“And was crucified for us under Pontius Pilate, and suffered, and was buried.”
Just as the climax of the liturgical calendar for Orthodox Christians each year is Holy Week and Pascha, Article 4 of the Creed brings us to the climatic events of Christ’s saving work for mankind – His death and His resurrection.
Christ Himself alluded several times to His upcoming death as we read in the Gospels. This is particularly evident in the Gospel according to Mark, where our Lord’s journey towards His Passion and Crucifixion is characterised by a sense of great determination and haste.
“Now they [disciples] were on the road, going up to Jerusalem, and Jesus was going before them; and they were amazed.” (Mark 10:32) The disciples were fearful because although they did not yet fully understand Who Christ was and what His mission was, He had warned them “… the Son of Man must suffer many things… and be killed…” (Mark 8:31). Yet our Lord proceeded towards His Passion with full knowledge of the events to come and with eagerness to accomplish them.
The “voluntary passion” of our Lord is especially emphasised in the hymnology of Holy Week, but also at every Divine Liturgy – “H
e came and fulfilled all the divine plan for us, and on the night He was given up, or rather gave Himself up, for the life of the world…”
Further, Christ signified the specific type of death He would encounter – Crucifixion – when He said “and I, when I am lifted up from the earth, will draw all peoples to Myself” (John 12:32).
Why, we may wonder, was this the way in which Christ died for us? Why with such shame and ignominy (for the Cross was the Romans’ most dreaded instrument of torture)?
St Athanasios the Great provides various insights in his work “On the Incarnation.”
The holy father emphasises the significance of Christ’s death being a public affair i.e. not carried out in secret, but taking place in full view for all to see. The perception of Christ’s death would have important repercussions on people’s belief in His Resurrection: “How then could the end of death, and the victory over it, be demonstrated, unless summoning it in the sight of all He proved it to be dead, being annulled thereafter by the incorruptibility of the body?”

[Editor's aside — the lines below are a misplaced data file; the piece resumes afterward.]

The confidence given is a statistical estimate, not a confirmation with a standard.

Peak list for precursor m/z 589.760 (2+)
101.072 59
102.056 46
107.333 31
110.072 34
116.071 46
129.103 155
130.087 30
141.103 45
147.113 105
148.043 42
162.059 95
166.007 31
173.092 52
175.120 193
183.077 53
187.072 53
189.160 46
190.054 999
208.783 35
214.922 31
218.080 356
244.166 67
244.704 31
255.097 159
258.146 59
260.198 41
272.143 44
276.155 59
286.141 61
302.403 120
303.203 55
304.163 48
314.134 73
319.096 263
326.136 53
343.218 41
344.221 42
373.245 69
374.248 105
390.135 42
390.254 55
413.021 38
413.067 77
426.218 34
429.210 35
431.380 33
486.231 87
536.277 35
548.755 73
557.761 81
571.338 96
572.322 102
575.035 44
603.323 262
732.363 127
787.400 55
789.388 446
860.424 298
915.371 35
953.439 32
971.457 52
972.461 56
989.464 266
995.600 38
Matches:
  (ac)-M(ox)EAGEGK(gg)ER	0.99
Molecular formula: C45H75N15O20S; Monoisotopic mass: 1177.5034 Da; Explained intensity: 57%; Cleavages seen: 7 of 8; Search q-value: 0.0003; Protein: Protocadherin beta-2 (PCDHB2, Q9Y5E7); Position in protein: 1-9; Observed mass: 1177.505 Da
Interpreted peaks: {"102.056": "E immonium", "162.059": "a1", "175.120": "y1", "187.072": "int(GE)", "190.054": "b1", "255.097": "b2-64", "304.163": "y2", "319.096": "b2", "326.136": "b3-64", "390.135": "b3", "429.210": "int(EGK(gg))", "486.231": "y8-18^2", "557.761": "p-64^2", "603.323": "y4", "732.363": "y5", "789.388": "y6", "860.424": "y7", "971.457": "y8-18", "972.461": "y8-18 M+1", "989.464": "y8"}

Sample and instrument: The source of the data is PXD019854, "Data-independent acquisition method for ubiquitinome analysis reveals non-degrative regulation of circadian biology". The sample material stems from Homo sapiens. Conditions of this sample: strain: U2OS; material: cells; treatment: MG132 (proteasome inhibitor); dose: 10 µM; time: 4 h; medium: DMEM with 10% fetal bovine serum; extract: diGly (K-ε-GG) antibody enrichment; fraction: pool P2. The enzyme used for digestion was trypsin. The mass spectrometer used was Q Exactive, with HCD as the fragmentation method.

He also states that “the Life of all, our Lord and Saviour Christ, did not devise a death for His own body, lest He should appear fearful of some other death, but He accepted and endured on the cross that inflicted by others, especially by enemies, which they reckoned fearful … and shameful, in order that this being destroyed, He might Himself be believed to be Life, and the power of death might be completely annihilated.”
That the Church fathers included the name of the Roman procurator “Pontius Pilate” in the Creed proclaims the truly historical nature of Christ’s crucifixion.
That Christ actually “suffered, and was buried” is also purposefully stated, as even from the time of the Apostles, the Christians were faced by heretics (Docetists) who taught that Christ only “seemed / appeared” to be human, and to suffer and die on the Cross, thus rejecting His human nature and redemptive work for our salvation.
The image of the Crucified Christ with His outstretched arms is a visible reminder to us of God’s universal, timeless, all-encompassing embrace over humanity. May it move us to turn to Him, and run to Him, asking for His great mercy of which we are all in need.
Source: Lychnos October 2021 / November 2021